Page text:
A devotion to practices that conserve land, water and energy and promote habitat for wildlife and a harmony between man and nature. That's what distinguishes winners of the 12th annual National Cattlemen's Beef Association's (NCBA) Environmental Stewardship Awards.
Each year in seven regions of the country, this award program recognizes cattle producers whose stewardship practices are inventive, cost-effective and contribute to environmental conservation.
A committee of representatives from university faculty, federal and state government agencies, and conservation and environmental organizations select the recipients of these awards. The program is sponsored by Dow AgroSciences.
At the 2003 Cattle Industry Convention in Nashville, TN, Jan. 29-Feb. 1, the beef industry will honor all seven regional winners, and NCBA will announce a national winner.
Improving the total ecosystem is the goal at Armstrong Farms, a centennial farm established in 1816 in Saxonburg, PA.
Once devoted to row crop production, the farm has been in the same family for six generations. Today, owners John and Kathy Allen run a cow-calf operation of purebred Black Angus and purebred Shorthorn cattle.
The farm has been redeveloped for production of quality grass and legumes. That forage base supports nearly 400 mother cows rotationally grazed for maximum efficiency.
Because preserving and enhancing the farm's wildlife habitat are very important, the Allens have participated in efforts to reintroduce the native barn owl. They've also created and fenced off a wetland area to support waterfowl nesting and migrations.
The farm also is participating in a research study to monitor wind velocity and determine whether windmills could be used there to generate, collect and store electricity. The system would use the electricity to pump fresh water from already developed springs to the cattle, and some electricity might be sold back to local electric suppliers.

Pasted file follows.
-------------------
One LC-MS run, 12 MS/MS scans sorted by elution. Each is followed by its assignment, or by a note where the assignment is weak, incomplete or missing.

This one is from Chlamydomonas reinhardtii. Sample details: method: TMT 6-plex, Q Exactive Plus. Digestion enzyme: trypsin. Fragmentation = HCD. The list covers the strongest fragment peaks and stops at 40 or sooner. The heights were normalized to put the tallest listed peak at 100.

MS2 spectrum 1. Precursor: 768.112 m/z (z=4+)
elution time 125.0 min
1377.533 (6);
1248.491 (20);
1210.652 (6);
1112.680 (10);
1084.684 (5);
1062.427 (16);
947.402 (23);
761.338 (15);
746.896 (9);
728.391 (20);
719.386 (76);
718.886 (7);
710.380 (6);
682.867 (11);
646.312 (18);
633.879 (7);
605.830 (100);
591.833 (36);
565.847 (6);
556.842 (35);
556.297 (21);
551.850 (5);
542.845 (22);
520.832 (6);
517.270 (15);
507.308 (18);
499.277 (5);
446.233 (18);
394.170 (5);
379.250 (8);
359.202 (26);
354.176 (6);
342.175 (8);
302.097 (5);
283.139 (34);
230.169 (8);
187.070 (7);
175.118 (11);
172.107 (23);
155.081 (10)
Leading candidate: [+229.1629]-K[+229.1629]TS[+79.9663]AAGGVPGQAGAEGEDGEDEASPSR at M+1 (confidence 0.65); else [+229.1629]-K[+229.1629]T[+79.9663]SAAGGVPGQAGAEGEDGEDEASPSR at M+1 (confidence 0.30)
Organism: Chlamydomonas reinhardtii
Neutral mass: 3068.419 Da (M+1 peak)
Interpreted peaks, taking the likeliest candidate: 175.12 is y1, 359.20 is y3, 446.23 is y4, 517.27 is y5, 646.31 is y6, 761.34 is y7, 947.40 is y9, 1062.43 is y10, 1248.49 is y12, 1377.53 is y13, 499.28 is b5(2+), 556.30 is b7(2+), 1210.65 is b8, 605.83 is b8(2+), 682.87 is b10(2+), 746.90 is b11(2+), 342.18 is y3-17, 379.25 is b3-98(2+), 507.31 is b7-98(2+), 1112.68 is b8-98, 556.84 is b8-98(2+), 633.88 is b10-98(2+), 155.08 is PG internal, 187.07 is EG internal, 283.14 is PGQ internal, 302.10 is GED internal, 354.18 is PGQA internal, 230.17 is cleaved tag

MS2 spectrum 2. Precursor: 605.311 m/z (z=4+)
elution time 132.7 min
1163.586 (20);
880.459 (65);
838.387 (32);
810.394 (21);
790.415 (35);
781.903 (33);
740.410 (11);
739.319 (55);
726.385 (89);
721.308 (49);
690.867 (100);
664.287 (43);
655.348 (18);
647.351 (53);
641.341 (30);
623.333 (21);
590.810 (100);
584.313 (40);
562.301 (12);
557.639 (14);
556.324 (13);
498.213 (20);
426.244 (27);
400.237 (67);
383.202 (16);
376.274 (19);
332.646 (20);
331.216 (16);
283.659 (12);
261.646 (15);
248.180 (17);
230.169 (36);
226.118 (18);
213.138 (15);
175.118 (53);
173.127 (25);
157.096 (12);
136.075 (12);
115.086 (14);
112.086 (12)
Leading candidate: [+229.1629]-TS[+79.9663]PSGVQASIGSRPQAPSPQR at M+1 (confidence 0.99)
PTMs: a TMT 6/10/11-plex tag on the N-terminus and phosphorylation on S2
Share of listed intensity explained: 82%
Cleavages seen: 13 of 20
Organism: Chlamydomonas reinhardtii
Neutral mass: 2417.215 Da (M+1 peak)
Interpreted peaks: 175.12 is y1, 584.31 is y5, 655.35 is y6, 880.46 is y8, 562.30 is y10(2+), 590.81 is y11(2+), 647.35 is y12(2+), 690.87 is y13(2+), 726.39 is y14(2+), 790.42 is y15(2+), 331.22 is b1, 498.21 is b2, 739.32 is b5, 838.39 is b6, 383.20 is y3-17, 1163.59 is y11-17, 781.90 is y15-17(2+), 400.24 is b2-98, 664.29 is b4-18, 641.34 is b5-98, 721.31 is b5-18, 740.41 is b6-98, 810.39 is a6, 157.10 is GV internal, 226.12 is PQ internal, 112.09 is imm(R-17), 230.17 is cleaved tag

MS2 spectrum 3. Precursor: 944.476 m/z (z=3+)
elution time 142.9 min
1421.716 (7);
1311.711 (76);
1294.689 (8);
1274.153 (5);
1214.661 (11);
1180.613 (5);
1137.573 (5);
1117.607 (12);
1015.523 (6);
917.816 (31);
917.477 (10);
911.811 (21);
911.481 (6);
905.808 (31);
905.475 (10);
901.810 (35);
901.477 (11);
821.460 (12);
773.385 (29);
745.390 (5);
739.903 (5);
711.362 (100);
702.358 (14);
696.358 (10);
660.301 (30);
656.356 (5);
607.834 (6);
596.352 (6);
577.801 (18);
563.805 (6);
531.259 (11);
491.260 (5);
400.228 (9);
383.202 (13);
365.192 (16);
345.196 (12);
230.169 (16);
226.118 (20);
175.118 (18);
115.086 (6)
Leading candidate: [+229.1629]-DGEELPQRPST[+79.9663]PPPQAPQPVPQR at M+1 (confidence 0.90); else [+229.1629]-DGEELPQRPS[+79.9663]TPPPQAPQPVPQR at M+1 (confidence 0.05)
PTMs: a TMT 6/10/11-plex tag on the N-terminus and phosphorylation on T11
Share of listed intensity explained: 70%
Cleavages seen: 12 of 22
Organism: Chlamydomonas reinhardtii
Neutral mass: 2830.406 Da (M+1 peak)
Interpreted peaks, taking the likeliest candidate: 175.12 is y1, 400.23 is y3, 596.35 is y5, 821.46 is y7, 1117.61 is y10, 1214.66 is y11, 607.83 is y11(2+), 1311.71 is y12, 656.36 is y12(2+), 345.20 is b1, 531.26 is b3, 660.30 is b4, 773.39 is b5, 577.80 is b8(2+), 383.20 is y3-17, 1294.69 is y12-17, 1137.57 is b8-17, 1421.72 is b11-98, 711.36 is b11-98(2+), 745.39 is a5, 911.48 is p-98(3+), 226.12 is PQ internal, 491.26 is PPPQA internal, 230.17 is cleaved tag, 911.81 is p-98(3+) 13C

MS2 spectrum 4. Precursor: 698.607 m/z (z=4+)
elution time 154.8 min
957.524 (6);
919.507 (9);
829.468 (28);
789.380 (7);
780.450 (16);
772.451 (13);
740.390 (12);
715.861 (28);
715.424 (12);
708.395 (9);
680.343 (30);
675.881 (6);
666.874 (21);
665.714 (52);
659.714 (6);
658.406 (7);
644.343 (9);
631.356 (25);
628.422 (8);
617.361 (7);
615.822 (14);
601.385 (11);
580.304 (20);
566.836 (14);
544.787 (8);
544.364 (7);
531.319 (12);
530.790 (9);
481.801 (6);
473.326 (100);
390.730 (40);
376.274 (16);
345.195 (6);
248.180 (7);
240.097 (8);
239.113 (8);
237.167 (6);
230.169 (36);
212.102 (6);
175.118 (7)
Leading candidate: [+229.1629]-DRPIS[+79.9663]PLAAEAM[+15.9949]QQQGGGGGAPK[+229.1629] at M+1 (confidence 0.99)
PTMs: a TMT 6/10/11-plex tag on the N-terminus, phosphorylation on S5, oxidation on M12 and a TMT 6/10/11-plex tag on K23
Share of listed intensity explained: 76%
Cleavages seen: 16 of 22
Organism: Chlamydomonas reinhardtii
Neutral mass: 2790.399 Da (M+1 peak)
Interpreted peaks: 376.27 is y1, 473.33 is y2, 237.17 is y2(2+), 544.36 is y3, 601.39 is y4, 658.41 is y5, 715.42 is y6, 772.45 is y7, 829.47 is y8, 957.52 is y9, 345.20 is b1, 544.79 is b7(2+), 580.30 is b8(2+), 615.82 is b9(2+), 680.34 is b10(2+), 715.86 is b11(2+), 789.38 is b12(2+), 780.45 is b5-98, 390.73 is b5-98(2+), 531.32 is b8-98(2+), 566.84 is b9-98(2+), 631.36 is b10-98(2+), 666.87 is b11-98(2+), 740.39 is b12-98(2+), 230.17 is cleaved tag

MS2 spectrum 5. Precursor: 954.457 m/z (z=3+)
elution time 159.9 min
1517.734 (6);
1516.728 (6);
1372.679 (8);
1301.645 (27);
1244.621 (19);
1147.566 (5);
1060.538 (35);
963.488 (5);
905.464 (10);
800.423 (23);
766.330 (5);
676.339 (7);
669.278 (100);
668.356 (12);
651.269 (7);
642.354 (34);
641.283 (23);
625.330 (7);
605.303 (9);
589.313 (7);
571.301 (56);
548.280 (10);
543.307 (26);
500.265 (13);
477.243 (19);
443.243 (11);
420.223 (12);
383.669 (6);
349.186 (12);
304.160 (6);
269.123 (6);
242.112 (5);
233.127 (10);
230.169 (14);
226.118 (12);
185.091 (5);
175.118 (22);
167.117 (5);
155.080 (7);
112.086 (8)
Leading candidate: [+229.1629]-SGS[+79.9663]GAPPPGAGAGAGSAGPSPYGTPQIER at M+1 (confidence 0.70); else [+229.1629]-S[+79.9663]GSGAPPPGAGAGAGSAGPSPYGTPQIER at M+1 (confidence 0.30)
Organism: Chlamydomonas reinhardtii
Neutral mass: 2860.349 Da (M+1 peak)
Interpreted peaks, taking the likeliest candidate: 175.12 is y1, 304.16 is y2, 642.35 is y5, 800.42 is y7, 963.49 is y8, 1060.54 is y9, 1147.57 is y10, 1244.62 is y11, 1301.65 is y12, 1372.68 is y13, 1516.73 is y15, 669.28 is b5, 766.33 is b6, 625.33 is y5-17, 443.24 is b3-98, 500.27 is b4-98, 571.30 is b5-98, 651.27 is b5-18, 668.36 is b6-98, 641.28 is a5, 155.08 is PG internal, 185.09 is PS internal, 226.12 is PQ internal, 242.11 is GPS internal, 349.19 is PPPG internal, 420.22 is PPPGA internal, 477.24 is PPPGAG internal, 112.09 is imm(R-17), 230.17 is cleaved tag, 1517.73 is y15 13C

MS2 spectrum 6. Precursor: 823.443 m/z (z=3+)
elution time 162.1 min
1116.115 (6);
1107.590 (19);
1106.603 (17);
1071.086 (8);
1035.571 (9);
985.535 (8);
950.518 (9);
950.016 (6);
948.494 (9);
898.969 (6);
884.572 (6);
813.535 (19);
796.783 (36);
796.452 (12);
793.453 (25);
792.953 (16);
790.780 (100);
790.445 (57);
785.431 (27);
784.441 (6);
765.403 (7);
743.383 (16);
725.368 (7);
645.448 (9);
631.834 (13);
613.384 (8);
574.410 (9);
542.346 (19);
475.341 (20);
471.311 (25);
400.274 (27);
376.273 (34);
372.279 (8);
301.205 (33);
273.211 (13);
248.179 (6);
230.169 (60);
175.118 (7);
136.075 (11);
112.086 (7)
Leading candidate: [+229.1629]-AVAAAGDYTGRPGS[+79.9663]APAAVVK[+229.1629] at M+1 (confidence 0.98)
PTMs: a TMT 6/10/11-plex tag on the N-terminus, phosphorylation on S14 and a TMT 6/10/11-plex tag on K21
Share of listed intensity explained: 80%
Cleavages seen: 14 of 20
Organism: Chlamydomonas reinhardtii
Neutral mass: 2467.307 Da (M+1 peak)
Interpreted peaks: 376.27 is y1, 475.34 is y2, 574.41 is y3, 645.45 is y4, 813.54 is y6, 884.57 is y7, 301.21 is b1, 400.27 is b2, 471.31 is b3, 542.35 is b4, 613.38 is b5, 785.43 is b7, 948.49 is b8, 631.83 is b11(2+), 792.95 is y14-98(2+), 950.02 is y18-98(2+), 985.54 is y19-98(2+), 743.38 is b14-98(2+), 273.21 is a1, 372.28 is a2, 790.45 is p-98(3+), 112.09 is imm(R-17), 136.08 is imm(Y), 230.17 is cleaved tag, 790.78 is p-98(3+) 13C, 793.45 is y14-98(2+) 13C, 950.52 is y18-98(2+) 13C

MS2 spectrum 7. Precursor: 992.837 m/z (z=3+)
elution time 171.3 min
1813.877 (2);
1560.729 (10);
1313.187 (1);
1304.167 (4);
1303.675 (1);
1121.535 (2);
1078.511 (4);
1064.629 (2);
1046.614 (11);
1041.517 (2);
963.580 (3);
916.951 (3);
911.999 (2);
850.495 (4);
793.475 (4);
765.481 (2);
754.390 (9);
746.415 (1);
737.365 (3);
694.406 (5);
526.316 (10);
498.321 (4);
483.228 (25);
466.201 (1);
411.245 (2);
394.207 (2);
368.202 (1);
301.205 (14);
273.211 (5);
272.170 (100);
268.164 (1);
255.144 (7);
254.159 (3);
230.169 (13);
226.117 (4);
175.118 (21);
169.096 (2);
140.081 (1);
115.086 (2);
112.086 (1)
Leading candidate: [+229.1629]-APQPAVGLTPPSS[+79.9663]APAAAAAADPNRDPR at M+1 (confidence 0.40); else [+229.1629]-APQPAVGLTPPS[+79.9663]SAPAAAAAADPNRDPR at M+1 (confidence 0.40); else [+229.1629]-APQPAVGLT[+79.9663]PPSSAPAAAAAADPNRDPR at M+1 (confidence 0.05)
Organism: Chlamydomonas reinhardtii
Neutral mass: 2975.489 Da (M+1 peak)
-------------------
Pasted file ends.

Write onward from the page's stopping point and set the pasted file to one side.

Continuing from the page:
Providing hunting and fishing leases, harvesting timber and operating a bed and breakfast bring in additional income for Armstrong Farms.
The folks at Wakefield Farm, Hartwell, GA, aim to bring nature and man back into balance, says Asa Phillips. He and wife Julie established the 1,400-acre farm in the early 1980s.
Primarily used as a commercial cow-calf operation today, the land was once heavily used in row-crop production, losing an estimated 22 tons/acre of topsoil/year. The Phillips family has since reduced soil loss to less than one ton/acre by using conventional and no-till crop sequencing for forage production.
Achieving balance also has required fine-tuning the water quality, wildlife habitat, watersheds and other areas. They began fencing out streams and ponds about 10 years ago, and they have drilled nine wells to supply water for 30 concrete watering troughs.
Wakefield Farm worked with the Georgia Forestry Commission to develop a 10-year stewardship management plan, which includes conservation, wildlife and timber. And the farm participates in many research and educational programs through the University of Georgia, which is 45 miles away.
Brad Z Ranch
Guthrie Center, IA
Being more efficient in using roughage to produce high-quality protein is a continuing goal at Brad Z Ranch, says Jim Bradford. He and wife Mary own the 1,000-acre ranch in Guthrie Center, IA, and say they have a responsibility to teach others how grass saves soil and how ruminant animals are vital to the ecosystem.
The Bradfords run a 400-head purebred Angus and 100-head purebred Gelbvieh operation, as well as a feedlot. They lease 600 acres of pasture and cornstalks for winter grazing.
To allow for rotational grazing, the ranch is divided into paddocks. Solar electric fences secure most of the ranch's ponds and streams from livestock traffic.
The Bradfords developed water systems to keep cattle away from fragile areas. And a windmill helps decrease the need for electricity to pump fresh water to cattle.
Brad Z Ranch is home to turkey, Canadian geese, pheasants and hundreds of whitetail deer, which feed on pastures and stored hay.